Canadian Patient Safety Institute's Knowledge Brokering Journey

The Canadian Patient Safety Institute (CPSI) has a mandate to make a difference in patient safety through research. Many patient safety research projects funded by CPSI are nearing completion. It is our goal to take the reported findings from these projects and have people learn from the new knowledge on patient safety, as appropriate, make changes and impact healthcare policy and practice.

At CPSI, we strive to make sure that the right people find out about the right interventions at the right time. Patient Safety Papers is an important way in which we are sharing research-based results, and we are very proud to co-sponsor this fourth issue.

Knowledge transfer is not easy. We are always looking at different methods of communicating with and engaging leaders. CPSI is developing a model for a patient safety knowledge brokerage that anticipates shortening the delay in the uptake of research results to ultimately benefit the health of Canadians. We invite researchers, decision-makers, patients and their families and front-line healthcare providers to accompany us on this journey. We intend to link researchers, decision-makers and healthcare professionals to advance patient safety practices across Canada.

Since 2005, we have funded over 50 peer-reviewed research and demonstration projects with a primary focus on patient safety. These 20-month projects must include an interdisciplinary team of researchers and decision-makers, demonstrate a potential for improvements in patient safety and have a strong emphasis on knowledge transfer beyond traditional means. CPSI also continues to fund a number of studentships and fellowships.

CPSI operates in collaboration with other funders to increase research capacity in patient safety. For example, CPSI and the Canadian Health Services Research Foundation have co-funded three research programs in patient safety under the Research, Exchange, and Impact for System Support grants. CPSI and the Canadian Institutes of Health Research (CIHR) Institute of Health Services and Policy Research (IHSPR) have awarded Dr. Chaim Bell (of St. Michael's Hospital, Toronto, Ontario) the Applied Health Services and Policy Chair award in Patient Safety in Community-Based Settings. This award, jointly funded by CPSI and CIHR-IHSPR, provides $925,000 over five years and will enable Dr. Bell to focus his research, training and knowledge translation initiatives on improving the safe delivery of care in community-based settings. Dr. Bell received the award for his proposal "Continuity of Care between Hospital and Long-Term Care (LTC) Facilities among Seniors." We are very pleased to fund this effort and look forward to progress over time.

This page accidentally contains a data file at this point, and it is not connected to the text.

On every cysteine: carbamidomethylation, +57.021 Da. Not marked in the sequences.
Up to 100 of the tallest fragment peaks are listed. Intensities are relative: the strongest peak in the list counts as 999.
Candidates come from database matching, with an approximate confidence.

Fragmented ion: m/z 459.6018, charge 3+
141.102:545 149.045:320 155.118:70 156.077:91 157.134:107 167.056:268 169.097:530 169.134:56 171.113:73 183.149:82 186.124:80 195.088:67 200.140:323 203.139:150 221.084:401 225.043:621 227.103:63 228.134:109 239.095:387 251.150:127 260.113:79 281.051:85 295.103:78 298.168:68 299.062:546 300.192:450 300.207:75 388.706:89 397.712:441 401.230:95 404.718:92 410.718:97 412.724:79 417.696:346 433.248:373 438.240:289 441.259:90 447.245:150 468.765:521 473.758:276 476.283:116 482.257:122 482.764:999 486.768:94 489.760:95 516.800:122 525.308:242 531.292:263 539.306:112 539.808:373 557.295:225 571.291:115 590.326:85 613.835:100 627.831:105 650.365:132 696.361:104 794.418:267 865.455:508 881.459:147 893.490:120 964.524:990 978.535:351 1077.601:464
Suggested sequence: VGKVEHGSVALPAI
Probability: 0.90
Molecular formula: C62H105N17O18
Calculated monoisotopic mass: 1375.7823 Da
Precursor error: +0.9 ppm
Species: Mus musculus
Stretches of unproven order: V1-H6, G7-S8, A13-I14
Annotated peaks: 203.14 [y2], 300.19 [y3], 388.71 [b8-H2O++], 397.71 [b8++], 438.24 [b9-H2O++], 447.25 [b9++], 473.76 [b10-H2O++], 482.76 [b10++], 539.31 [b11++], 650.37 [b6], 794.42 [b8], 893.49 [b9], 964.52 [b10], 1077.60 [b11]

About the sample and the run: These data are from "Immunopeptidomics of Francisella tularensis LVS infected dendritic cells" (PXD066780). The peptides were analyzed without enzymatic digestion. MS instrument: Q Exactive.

Research alone cannot change the healthcare system; however, it is fundamental to our collective work and does have an enormous impact on how, through evidence, we care for patients and prevent harm.

We look forward to building a safer healthcare system with you.

Philip Hassen, Chief Executive Officer, Canadian Patient Safety Institute

Health Council of Canada

The Health Council of Canada is once again proud to co-sponsor with the Canadian Patient Safety Institute (CPSI) and Accreditation Canada this special issue of Healthcare Quarterly, Patient Safety Papers (the fourth in this series). We concur with CPSI and Accreditation Canada that there is a need to support front-line healthcare workers in learning and applying best practices, based on the best available evidence, to enhance service quality and patient safety.